Economic Theory, Then & Now

The U.S. is now 234 years old, and yet over half the nation’s money supply was created since Helicopter Ben took over the flight controls four years ago.

–David Rosenberg; Chief Economist, Gluskin Sheff

It’s hardly a saving grace for today’s financial mess, but it HAS been gratifying to see an entire generation of muckety-muck economists abruptly lose their hubris regarding their colleagues of yore.

As epitomized by the last two Fed Chairmen, Alan Greenspan and Ben Bernanke, the prevailing mindset amongst contemporary economists has been that their Depression-era peers were little more advanced than medieval doctors, who went in for bloodletting and other harmful quackery.

The reason for that belief?

Those in charge during the Great Depression ignorantly presided over a collapse in the money supply, with a consequently ruinous effect on credit availability, debt repayment, and wages and prices generally (indeed, the Depression was characterized by a devastating deflation).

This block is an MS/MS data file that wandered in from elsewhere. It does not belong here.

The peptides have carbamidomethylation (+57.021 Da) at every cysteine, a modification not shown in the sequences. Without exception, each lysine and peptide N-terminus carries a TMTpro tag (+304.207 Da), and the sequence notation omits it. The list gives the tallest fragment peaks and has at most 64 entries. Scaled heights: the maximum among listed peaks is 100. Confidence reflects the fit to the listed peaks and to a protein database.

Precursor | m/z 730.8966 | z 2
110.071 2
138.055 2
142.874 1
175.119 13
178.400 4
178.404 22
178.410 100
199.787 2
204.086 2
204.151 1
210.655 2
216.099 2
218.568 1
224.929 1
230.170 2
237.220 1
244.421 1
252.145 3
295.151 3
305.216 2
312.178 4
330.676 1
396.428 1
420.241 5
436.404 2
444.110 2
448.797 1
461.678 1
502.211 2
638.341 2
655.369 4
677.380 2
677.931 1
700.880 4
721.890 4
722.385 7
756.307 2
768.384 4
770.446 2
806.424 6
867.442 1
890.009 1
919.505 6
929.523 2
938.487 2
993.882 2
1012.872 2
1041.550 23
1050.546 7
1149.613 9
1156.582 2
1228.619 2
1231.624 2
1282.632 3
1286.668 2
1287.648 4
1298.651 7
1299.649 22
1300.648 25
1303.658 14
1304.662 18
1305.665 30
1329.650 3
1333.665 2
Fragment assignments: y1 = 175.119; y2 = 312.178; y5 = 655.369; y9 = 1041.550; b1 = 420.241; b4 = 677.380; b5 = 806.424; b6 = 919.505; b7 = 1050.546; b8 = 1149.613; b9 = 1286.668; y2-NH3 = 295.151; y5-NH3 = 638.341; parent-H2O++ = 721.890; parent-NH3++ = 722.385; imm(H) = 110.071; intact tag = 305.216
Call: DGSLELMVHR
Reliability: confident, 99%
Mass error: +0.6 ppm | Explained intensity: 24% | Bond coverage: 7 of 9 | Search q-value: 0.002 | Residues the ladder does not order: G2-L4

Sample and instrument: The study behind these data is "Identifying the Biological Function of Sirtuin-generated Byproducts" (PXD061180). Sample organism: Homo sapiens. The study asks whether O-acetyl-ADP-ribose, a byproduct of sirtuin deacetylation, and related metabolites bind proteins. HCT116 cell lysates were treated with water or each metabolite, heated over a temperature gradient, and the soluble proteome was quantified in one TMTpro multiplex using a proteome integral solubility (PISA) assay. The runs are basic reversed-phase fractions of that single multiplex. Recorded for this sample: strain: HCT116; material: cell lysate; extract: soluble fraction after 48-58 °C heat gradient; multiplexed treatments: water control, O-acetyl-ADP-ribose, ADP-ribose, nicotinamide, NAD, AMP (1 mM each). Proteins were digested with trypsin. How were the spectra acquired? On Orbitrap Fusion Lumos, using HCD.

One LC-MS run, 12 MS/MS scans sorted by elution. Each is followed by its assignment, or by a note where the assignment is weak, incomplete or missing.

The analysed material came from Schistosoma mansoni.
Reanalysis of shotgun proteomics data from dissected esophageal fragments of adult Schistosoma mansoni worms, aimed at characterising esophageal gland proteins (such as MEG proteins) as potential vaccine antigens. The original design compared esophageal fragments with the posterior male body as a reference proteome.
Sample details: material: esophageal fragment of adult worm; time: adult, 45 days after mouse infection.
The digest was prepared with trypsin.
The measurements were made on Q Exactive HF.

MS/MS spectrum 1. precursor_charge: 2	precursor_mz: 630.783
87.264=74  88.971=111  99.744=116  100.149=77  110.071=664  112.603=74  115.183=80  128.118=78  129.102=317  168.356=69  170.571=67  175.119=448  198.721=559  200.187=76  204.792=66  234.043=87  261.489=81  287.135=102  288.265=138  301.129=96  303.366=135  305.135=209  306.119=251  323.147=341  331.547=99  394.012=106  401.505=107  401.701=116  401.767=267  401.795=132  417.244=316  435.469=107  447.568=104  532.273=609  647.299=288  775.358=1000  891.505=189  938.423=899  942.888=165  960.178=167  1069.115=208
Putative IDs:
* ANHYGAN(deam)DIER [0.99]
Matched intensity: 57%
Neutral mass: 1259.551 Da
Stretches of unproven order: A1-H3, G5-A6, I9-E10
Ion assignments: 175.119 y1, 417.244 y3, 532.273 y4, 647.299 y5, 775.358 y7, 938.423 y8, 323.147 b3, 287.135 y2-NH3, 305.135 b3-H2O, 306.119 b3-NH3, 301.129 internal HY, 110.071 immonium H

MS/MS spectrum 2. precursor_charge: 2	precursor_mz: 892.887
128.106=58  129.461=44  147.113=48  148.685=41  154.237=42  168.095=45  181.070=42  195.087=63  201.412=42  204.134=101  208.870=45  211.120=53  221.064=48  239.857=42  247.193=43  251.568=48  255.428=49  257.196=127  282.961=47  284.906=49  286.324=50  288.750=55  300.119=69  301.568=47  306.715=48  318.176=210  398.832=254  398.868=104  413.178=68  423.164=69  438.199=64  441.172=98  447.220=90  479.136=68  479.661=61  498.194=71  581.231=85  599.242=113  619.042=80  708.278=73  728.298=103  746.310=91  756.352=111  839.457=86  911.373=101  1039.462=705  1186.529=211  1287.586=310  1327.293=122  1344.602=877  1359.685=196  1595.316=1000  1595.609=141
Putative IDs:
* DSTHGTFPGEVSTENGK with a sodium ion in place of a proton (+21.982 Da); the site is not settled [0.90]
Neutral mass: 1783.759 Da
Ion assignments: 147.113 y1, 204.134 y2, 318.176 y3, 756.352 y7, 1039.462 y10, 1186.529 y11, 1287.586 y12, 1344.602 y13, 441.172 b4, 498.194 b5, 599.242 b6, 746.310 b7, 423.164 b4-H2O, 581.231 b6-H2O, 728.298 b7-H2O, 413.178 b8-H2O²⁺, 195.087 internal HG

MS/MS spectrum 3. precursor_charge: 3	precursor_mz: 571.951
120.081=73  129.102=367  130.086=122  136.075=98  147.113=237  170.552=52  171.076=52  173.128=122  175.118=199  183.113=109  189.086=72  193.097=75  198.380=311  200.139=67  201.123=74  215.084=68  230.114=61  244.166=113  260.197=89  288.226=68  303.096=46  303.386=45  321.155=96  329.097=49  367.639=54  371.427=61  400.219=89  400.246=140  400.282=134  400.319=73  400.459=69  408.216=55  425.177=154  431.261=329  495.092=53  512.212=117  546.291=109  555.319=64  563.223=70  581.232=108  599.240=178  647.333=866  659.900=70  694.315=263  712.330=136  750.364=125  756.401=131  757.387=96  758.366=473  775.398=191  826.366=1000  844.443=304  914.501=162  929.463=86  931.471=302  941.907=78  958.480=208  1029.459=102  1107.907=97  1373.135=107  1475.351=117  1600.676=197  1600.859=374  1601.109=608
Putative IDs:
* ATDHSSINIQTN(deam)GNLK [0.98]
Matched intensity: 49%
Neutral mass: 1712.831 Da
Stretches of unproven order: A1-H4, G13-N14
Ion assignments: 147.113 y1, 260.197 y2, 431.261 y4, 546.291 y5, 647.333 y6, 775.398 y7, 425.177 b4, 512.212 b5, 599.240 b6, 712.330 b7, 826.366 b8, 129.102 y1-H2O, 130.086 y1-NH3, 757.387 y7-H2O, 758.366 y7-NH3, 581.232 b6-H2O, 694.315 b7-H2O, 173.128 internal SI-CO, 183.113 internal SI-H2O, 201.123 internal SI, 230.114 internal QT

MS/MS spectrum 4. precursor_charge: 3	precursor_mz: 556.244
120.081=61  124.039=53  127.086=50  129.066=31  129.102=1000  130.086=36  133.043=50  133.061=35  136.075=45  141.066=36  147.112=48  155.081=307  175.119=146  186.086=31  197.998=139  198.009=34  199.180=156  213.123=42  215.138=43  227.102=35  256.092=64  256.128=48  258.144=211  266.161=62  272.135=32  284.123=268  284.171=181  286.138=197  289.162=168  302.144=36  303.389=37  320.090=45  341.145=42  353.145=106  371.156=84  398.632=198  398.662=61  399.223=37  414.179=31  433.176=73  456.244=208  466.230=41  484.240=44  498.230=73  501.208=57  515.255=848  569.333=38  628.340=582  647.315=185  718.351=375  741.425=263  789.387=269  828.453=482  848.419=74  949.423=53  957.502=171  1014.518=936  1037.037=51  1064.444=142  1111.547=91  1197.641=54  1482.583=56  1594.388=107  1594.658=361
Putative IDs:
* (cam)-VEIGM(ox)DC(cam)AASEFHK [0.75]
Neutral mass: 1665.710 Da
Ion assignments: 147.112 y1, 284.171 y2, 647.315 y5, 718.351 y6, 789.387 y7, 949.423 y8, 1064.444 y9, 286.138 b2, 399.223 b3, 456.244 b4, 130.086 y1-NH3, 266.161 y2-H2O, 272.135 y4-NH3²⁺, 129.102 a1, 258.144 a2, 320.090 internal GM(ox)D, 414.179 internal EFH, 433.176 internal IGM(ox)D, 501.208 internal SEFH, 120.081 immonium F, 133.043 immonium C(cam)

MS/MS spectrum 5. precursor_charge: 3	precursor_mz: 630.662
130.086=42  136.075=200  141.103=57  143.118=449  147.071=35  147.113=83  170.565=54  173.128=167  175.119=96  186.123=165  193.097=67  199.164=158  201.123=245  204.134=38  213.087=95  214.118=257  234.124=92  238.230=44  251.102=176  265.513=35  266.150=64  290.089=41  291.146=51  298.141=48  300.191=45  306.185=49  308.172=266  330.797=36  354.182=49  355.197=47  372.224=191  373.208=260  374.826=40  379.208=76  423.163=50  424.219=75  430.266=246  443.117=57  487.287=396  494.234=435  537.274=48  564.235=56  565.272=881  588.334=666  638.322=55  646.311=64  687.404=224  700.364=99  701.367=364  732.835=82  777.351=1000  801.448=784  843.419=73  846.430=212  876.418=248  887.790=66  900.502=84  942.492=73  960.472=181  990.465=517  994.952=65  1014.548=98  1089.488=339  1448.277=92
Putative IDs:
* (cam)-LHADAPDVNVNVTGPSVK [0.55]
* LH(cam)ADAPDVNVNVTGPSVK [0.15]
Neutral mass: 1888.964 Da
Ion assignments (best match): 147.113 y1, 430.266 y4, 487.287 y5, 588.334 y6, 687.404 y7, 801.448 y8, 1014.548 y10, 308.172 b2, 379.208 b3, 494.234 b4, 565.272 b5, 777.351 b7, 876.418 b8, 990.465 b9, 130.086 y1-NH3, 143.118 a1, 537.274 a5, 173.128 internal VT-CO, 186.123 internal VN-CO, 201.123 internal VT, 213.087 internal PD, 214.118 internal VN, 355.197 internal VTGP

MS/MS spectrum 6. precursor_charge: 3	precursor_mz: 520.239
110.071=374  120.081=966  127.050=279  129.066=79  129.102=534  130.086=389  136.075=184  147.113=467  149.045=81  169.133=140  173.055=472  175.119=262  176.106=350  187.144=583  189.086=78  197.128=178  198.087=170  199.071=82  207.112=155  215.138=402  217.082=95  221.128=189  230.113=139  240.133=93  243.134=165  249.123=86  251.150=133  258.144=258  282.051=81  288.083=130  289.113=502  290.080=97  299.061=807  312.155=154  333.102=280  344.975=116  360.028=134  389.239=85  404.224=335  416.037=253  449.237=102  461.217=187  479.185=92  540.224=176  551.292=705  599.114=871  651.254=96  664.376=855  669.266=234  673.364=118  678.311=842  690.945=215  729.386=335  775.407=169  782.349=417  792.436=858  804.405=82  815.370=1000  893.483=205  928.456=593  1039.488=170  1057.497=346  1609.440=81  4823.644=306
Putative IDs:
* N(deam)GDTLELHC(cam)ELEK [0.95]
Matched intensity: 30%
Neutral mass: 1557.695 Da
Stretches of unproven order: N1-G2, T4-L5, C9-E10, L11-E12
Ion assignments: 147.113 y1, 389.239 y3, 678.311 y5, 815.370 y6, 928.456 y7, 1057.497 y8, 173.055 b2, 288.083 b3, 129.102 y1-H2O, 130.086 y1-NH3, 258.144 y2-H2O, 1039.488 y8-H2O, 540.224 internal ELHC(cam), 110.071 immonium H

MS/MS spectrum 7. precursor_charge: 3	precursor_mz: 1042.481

Fighting the Last War?

Fast forward to today.

“Helicopter Ben” Bernanke and the U.S. Treasury have now injected — depending on how you count — somewhere on the order of $10 trillion in liquidity into the U.S. economy.

And that’s just since 2008.

Zero percent interest rates. TARP. Son of TARP. Federal guaranties. Bailouts. Direct equity infusions. Subsidized mortgage rates. Quantitative easing. And on and on.

The result?

No Great Depression II, but certainly not a robust recovery. And at the cost of trillions in potentially crippling, new U.S. debt.

In fact, by printing so much money, Mr. Bernanke has ushered in what economists call a “liquidity trap”: monetary policy has eased so much — in fact, to 0% — that further easing has no effect.

In fact, it’s impossible (cue, quantitative easing).

Back to the ???

So, where do we go from here?

Not necessarily ‘back to the ’30’s.

Personally, I’d settle for the ’50’s.

About the author

Ross Kaplan has 19+ years experience selling real estate all over the Twin Cities. He is also a 12-time consecutive "Super Real Estate Agent," as determined by Mpls. - St. Paul Magazine and Twin Cities Business Magazine. Prior to becoming a Realtor, Ross was an attorney (corporate law), CPA, and entrepreneur. He holds an economics degree from Stanford.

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